Reuters: Iran’s Revolutionary Guards will grow in strength despite U.S. efforts to isolate the force, a Guards official said in remarks published on Thursday after Washington’s threat to brand it a “terrorist” group. TEHRAN (Reuters) – Iran’s Revolutionary Guards will grow in strength despite U.S. efforts to isolate the force, a Guards official said in remarks published on Thursday after Washington’s threat to brand it a “terrorist” group.
U.S. officials said on Wednesday the United States might soon name the Guards a foreign terrorist group, a move that would enable Washington to target the force’s finances.
Washington is leading efforts to isolate Iran for refusing to rein in its nuclear program and comply with U.N. demands. The United States says Iran is seeking atomic bombs, a charge Tehran denies, saying it wants only to make electricity.
“Not only would the Revolutionary Guards not be isolated but rather it would actively continue its trend of growth with strength,” the head of the political office of the Guards, named only as Javani, was quoted by the daily Jam-e Jam as saying.
“Americans have been fighting the Islamic system for 27 years and create plots against it. But the Revolutionary Guards have made defending the Islamic system its duty and will increase its capabilities in this regard day by day,” he added.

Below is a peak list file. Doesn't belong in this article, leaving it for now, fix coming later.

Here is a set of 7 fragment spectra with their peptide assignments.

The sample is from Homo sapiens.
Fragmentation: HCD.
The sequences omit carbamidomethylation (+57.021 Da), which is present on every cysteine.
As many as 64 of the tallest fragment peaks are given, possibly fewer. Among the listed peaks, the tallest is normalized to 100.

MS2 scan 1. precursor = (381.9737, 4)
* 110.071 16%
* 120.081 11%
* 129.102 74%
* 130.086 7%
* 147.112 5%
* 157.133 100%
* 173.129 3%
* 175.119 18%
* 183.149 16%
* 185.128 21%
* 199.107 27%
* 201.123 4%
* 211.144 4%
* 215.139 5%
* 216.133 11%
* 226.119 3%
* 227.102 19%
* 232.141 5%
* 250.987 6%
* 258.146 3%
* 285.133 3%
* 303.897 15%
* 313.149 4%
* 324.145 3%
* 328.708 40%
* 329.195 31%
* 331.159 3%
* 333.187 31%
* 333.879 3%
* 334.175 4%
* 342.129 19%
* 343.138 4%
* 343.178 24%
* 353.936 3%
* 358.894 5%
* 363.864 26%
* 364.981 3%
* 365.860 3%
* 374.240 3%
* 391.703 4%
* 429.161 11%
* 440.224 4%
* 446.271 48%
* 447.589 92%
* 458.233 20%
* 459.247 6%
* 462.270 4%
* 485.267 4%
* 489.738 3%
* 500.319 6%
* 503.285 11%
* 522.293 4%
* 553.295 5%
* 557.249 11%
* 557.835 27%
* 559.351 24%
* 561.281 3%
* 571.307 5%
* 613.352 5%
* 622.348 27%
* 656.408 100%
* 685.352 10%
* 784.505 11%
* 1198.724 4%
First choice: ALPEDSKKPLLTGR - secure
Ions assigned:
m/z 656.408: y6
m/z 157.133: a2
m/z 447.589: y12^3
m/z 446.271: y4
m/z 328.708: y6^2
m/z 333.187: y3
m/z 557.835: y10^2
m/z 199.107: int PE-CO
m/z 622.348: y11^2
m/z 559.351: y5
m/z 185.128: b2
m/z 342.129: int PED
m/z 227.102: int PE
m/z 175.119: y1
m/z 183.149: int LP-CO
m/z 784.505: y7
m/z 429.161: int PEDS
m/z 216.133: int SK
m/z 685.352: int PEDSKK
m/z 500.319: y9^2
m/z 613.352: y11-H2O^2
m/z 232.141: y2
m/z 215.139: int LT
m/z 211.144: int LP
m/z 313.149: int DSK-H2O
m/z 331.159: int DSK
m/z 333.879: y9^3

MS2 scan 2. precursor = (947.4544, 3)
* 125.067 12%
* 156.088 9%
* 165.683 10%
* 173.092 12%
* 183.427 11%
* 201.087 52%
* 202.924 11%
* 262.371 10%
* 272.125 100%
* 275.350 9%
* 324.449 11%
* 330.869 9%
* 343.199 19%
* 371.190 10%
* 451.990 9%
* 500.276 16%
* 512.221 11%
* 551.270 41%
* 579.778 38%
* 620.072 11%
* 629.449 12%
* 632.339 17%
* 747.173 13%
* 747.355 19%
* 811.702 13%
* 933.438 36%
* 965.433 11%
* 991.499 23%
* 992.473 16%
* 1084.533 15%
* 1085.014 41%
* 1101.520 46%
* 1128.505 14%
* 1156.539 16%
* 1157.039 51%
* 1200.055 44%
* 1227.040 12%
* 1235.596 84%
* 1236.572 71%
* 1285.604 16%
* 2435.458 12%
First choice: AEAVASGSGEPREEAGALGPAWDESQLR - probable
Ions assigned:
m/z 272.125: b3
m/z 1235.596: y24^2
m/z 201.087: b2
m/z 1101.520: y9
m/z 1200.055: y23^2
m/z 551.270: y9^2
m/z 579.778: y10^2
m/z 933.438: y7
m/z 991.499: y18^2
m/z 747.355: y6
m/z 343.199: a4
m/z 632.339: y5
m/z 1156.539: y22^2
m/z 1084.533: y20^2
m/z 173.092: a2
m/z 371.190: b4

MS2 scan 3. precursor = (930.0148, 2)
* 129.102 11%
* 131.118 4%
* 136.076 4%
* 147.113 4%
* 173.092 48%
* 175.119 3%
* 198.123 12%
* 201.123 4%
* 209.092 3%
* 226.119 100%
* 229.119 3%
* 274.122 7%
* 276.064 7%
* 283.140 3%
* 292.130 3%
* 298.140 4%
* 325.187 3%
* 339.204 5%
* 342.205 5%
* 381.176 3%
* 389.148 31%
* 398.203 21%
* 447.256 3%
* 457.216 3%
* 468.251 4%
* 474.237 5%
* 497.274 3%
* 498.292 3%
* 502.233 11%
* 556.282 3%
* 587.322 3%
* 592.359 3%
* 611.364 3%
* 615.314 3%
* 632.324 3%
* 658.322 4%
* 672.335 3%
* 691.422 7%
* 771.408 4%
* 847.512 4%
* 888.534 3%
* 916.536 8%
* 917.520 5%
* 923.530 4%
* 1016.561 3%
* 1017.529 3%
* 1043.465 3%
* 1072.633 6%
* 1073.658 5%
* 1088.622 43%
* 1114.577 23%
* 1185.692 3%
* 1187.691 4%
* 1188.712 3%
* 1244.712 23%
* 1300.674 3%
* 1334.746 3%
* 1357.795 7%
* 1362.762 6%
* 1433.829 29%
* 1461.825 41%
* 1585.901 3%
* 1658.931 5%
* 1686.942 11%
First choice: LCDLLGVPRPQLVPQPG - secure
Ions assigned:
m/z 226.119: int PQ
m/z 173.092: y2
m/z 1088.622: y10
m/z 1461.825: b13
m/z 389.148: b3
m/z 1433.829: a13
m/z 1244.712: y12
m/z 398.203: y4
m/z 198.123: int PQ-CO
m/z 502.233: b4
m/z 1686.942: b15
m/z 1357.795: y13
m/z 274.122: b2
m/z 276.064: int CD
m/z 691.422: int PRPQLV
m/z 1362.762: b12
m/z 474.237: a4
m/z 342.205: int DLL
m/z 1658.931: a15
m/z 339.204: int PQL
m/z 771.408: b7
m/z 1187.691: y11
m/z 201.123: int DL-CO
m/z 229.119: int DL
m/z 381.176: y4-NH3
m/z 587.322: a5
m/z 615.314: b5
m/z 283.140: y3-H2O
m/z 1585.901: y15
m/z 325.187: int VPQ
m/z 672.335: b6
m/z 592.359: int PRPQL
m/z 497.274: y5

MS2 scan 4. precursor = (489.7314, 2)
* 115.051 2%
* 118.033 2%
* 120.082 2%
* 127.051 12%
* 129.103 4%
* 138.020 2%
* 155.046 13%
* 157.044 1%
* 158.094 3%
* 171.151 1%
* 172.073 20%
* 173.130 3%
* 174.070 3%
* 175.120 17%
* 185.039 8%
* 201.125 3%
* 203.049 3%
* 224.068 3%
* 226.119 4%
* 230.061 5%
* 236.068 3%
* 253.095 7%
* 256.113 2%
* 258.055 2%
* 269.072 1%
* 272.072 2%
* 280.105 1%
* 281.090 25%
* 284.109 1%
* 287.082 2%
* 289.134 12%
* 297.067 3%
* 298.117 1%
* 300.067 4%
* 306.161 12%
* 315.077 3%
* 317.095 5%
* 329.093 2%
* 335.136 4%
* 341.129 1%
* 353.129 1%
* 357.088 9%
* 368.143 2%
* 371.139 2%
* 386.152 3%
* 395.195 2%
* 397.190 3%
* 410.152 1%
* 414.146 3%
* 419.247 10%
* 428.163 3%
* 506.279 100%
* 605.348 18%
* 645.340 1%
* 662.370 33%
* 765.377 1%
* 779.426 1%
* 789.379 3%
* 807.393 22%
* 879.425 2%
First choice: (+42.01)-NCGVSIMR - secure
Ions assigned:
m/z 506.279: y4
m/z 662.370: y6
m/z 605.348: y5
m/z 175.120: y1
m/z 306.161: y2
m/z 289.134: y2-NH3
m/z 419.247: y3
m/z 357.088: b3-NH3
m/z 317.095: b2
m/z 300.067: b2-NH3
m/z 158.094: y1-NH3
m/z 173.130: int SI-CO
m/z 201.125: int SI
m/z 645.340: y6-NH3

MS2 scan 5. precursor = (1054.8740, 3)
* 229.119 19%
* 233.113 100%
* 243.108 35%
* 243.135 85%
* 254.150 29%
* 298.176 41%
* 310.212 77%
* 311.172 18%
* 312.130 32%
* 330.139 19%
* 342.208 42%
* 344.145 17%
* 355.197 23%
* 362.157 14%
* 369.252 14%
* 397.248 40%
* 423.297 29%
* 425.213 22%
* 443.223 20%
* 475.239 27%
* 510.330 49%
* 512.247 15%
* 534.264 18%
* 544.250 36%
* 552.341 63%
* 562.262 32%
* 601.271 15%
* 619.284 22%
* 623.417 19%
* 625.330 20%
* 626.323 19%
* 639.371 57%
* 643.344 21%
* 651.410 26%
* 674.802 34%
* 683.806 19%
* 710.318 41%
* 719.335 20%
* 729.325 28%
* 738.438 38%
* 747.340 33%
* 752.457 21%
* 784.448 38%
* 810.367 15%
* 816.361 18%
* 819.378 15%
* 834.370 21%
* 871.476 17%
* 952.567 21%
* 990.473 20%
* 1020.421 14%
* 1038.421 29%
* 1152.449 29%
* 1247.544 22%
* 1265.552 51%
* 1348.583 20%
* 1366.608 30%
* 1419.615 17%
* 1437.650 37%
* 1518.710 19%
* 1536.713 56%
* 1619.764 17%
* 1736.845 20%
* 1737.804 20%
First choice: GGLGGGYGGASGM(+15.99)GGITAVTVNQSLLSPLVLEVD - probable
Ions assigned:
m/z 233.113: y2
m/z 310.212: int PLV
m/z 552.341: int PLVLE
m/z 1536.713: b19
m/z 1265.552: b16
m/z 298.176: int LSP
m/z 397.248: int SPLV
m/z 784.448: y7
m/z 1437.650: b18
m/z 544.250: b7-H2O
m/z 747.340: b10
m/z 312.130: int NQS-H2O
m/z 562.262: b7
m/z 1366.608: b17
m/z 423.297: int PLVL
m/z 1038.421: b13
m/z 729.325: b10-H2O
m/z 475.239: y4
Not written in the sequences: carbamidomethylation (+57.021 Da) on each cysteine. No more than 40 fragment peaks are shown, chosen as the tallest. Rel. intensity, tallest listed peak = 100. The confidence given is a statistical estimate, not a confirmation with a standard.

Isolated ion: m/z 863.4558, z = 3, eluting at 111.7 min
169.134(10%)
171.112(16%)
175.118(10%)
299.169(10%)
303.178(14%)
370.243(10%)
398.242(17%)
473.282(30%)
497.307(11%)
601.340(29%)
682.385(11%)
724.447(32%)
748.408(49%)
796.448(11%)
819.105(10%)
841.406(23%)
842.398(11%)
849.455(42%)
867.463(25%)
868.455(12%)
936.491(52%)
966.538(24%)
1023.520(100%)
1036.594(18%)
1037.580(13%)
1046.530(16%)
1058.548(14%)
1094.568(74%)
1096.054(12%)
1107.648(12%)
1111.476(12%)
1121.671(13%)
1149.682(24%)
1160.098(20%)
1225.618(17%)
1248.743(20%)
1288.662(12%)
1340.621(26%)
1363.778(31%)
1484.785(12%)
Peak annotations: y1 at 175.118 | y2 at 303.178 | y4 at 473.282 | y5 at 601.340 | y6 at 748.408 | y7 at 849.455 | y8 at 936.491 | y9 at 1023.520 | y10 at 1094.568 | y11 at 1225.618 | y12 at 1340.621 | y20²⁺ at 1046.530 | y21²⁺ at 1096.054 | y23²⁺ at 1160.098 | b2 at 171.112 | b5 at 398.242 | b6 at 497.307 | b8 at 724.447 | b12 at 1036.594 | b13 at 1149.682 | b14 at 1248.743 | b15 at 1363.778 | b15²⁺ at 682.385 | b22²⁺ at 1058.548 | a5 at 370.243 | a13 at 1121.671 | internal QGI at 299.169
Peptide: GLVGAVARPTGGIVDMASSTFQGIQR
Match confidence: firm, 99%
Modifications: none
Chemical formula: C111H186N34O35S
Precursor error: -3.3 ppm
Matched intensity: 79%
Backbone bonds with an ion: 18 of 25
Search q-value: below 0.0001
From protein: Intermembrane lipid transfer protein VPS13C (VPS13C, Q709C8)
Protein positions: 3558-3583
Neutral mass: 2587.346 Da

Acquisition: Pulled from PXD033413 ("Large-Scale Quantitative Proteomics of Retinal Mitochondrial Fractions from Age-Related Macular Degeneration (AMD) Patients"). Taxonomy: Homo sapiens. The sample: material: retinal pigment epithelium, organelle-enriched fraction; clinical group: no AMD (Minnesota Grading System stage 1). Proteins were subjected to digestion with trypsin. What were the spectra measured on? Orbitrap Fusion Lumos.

Iran experts and diplomats said the squeeze on financing for the Guards also was aimed at pacifying hard-liners within and outside the Bush administration who want military action against Tehran and are frustrated that diplomatic pressure has not worked either on curbing the nuclear program or over Iraq.
Analysts say sanctions on the Guards would be difficult to enforce and the main goal seemed to be to put pressure on Iran by using the designation to press financial institutions to cut ties with Iranian businesses.
The Revolutionary Guards are an ideologically driven force, who see themselves as a guardians of the Islamic Republic. They have a separate command structure from the regular military.
As well as being a fighting force, the Guards have a range of business interests, including in energy projects awarded to its engineering subsidiary Khatam al-Anbia.
The United States has imposed sanctions on two Iranian banks, a move which international financiers say have further deterred them from dollar dealings, and even other currency transactions, with the Islamic Republic.
Some analysts say the Guards have grown in influence since the election in 2005 of President Mahmoud Ahmadinejad, a former commander. They say ex-officers have been appointed to political posts and more may run in the March parliamentary election.